- The fact is, they both might like the conflict more that they want to get to resolution.
- The fact is, they both might be feeling alternatively powerful and powerless in the conflict and may not want to break out of that cycle.
- The fact is, they both might like the relationship that they have built with each other, over time around the conflict.
- The fact is, they may not see resolution as a way to “win” and instead are focused on just maintaining forward motion in the conflict.
- The fact is, the conflict may have begun around a material issue, but has now transformed into a conflict around values, using the language of principles, to describe positions.
- The fact is, they may not understand how resolution as a process works, and may mistrust the process and the person advocating for it.
- The fact is, they may not be exhausted enough yet to get to resolution—or to try resolving the conflict—and may have enough energy to continue the conflict, but not enough energy to expend on resolving the conflict.
- The fact is, they may be surrounded by other players, third party individuals and others who are encouraging them, behind the scenes and away from the negotiation table, to continue the conflict.
- The fact is, they may just not be “ready” for resolution.
When tasked with mediating a conflict, whether between two parties at work, or between two parties at home, many people don’t take into consideration the above list (not exhaustive) of factors that influence the lack of ability by disputants to “get to the table.” Instead, many non-professional mediators spend an inordinate amount of time convincing the conflicting parties that the mediation process is a good idea, rather than doing the other things with each of the parties that allow space for mediation as an option, to grow.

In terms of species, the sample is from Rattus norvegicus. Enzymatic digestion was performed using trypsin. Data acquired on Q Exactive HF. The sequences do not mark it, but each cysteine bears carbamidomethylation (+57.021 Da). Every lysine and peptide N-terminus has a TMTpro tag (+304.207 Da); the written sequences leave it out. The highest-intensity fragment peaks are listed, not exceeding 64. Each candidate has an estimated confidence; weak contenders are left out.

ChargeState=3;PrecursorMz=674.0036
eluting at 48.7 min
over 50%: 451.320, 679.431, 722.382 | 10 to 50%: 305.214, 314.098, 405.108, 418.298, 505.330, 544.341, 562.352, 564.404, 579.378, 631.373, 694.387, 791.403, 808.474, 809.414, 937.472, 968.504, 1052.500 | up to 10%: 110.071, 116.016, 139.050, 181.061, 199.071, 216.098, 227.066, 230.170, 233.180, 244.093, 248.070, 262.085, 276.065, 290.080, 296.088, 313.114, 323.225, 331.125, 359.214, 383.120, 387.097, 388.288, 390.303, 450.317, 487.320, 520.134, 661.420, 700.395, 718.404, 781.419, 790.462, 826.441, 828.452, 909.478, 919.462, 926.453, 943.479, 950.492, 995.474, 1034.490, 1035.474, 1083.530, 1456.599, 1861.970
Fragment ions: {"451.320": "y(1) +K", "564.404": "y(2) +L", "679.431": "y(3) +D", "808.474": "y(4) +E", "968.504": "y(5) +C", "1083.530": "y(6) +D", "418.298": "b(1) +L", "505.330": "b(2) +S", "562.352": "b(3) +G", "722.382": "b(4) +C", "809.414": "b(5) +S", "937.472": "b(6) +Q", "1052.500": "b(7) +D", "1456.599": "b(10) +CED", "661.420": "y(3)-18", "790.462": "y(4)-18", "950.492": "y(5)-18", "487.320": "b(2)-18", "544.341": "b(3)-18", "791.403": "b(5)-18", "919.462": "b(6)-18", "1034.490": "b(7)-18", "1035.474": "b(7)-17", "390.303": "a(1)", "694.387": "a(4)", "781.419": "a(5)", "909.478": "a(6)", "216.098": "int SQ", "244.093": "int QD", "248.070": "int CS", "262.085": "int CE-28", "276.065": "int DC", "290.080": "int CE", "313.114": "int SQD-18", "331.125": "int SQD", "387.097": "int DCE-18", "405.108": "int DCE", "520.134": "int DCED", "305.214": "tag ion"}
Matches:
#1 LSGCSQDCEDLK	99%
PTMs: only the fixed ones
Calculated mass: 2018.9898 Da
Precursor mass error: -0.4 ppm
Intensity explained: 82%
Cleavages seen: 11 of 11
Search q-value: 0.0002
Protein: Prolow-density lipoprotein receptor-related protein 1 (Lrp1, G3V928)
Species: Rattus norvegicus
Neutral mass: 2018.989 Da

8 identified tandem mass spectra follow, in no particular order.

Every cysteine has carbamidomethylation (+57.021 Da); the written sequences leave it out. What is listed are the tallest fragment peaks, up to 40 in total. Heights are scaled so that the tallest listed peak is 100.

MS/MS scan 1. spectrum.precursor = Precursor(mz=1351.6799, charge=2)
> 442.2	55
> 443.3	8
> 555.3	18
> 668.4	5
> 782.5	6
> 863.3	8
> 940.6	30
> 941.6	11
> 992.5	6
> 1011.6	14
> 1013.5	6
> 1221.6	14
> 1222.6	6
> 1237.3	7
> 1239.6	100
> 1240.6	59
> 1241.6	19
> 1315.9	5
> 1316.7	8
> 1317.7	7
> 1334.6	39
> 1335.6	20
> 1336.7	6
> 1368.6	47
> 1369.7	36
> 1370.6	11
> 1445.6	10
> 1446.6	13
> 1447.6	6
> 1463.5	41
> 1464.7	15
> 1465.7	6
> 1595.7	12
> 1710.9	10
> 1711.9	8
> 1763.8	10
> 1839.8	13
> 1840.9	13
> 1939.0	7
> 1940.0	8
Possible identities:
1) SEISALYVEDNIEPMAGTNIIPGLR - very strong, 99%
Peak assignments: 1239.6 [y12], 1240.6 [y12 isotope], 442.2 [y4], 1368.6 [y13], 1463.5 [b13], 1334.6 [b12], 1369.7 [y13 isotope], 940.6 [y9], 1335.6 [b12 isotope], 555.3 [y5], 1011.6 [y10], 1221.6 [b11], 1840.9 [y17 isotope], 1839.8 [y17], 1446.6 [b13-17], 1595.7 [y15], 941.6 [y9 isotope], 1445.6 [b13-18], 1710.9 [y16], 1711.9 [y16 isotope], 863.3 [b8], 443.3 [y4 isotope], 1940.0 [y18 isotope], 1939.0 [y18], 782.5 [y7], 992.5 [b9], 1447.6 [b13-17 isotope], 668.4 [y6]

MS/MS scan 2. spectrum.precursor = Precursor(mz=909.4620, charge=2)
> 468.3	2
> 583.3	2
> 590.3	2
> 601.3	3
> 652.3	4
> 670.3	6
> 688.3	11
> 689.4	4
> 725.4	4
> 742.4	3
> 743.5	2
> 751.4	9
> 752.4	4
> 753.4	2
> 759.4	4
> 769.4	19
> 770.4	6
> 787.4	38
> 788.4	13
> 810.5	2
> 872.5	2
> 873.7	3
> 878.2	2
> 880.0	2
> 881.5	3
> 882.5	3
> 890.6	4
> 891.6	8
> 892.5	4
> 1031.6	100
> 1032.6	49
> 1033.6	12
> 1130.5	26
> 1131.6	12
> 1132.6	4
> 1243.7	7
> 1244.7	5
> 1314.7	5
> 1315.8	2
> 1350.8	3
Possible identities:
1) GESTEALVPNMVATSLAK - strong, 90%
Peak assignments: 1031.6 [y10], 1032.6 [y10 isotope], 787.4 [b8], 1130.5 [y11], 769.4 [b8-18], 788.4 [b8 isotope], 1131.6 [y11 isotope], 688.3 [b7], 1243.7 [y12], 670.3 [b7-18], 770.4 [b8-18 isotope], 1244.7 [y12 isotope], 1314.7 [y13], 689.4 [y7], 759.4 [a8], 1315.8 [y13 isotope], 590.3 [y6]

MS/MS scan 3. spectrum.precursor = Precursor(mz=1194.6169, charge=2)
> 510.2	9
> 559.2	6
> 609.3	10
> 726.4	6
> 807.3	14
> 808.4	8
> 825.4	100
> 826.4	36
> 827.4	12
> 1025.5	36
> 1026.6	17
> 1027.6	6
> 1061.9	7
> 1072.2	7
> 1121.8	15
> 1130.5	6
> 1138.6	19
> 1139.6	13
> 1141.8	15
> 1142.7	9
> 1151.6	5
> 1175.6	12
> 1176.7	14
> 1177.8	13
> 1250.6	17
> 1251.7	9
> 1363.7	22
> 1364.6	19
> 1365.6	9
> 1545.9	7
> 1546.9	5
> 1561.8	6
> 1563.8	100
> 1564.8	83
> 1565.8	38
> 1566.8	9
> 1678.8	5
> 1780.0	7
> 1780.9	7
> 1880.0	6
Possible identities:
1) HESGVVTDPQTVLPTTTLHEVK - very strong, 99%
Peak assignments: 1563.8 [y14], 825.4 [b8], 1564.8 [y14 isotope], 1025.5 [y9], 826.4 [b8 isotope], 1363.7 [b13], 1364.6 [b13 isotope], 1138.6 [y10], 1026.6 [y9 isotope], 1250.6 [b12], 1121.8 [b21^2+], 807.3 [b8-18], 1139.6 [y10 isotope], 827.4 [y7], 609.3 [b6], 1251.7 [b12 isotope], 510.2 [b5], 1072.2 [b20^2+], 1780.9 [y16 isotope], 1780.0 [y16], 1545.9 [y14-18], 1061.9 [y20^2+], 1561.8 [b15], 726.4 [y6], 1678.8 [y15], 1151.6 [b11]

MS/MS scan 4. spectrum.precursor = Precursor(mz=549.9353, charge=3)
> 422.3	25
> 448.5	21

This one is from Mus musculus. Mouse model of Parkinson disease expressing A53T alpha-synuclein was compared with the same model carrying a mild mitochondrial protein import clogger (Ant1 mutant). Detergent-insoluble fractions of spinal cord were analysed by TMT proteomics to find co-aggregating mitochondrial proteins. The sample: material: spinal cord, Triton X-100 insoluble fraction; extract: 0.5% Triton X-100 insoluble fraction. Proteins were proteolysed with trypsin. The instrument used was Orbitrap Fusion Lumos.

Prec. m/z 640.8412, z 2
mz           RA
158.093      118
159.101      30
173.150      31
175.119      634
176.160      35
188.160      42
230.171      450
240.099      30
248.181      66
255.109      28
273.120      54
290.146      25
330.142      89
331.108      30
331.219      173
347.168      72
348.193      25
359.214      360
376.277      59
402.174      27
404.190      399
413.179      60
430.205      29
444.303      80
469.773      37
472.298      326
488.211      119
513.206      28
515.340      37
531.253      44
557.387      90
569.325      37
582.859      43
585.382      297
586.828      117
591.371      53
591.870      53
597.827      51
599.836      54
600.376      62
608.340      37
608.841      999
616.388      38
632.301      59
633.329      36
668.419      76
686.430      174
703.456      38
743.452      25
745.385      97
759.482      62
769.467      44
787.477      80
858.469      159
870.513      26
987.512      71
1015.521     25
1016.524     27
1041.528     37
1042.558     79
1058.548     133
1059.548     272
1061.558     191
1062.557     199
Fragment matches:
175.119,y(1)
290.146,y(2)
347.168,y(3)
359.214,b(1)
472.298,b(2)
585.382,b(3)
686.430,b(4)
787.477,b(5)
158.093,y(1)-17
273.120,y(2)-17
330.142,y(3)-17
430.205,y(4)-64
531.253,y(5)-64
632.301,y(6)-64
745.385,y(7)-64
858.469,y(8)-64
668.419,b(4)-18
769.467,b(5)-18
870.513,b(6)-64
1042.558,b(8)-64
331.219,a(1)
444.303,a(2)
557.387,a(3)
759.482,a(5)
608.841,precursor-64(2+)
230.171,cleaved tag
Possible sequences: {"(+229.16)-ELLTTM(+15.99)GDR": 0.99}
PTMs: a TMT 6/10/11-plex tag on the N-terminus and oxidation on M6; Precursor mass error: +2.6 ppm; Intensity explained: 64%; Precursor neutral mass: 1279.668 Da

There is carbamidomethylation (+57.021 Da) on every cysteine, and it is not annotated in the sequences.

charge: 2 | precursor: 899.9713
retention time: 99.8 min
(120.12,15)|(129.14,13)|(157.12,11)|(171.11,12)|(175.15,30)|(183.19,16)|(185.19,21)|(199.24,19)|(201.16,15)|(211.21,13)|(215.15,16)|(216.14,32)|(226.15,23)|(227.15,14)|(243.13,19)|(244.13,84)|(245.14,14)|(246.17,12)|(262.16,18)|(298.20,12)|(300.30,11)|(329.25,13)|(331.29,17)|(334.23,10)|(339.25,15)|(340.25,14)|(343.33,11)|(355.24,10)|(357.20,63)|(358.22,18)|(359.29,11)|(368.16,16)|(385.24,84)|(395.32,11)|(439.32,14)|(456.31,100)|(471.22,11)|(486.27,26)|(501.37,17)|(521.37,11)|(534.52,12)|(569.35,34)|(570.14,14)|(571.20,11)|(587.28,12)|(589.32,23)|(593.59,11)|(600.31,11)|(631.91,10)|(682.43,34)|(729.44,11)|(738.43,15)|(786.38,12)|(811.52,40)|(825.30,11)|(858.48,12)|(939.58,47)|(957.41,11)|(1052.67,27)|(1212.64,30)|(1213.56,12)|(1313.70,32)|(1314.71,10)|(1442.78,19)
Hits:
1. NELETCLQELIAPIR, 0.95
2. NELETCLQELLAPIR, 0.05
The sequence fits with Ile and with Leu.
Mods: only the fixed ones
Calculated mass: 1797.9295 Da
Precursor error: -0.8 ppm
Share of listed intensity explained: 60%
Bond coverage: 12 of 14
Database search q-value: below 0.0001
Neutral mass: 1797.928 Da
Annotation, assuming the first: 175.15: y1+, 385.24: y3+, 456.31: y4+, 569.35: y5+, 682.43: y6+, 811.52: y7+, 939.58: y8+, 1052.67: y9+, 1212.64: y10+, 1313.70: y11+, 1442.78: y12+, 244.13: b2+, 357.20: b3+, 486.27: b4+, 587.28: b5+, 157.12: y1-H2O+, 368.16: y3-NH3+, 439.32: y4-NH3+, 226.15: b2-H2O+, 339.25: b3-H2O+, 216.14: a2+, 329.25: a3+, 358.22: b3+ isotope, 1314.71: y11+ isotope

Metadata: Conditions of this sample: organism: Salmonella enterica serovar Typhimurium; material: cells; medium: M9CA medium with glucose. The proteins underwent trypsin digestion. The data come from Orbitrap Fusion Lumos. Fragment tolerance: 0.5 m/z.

Establishing rapport with parties in conflict involves planning strategically and behaving tactically in three areas:
Building the relationship with both parties—The relationship is everything. If there is a pre-established relationship (for instance, between neighbors, family members, or even work colleagues) the relationship building goes faster, but if there’s no relationship, then empathy, active listening and engaging emotionally are a good beginning.
Establishing trust and credibility—Remember, there’s not a skills problem to resolving conflict, there’s a trust problem. Parties in conflict, for all of the reasons listed above and a laundry list more, trust each other collectively in a conflict scenario, because the other party seems predictable, more than they trust a third party individually. This seems wrong and counterintuitive, but think of how many conflicts you’ve let drag on endlessly, without resolution, and were offered the services of a third party.
Understanding each party, but not being driven by either of them—This last piece is the province of the professional mediator, but many people—from supervisors to pastors to therapists—are called to render a neutral decision on conflict questions, with little pomp and circumstance. The ability to be neutral may be held in suspicion by some parties, but third parties who can behave neutrally through nonverbal and other forms of communication, stand a better chance of building rapport with both parties before an option for resolution is even offered.
The path to resolution is carved through rapport, built on relationship, cemented through trust and credibility, and “locked-in” through understanding. Without those three areas, all the factors for not getting to table may render more weight with each party than the process of resolution ever will.
-Peace Be With You All-
Jesan Sorrells, MA
Principal Conflict Engagement Consultant
Human Services Consulting and Training (HSCT)
Email HSCT: firstname.lastname@example.org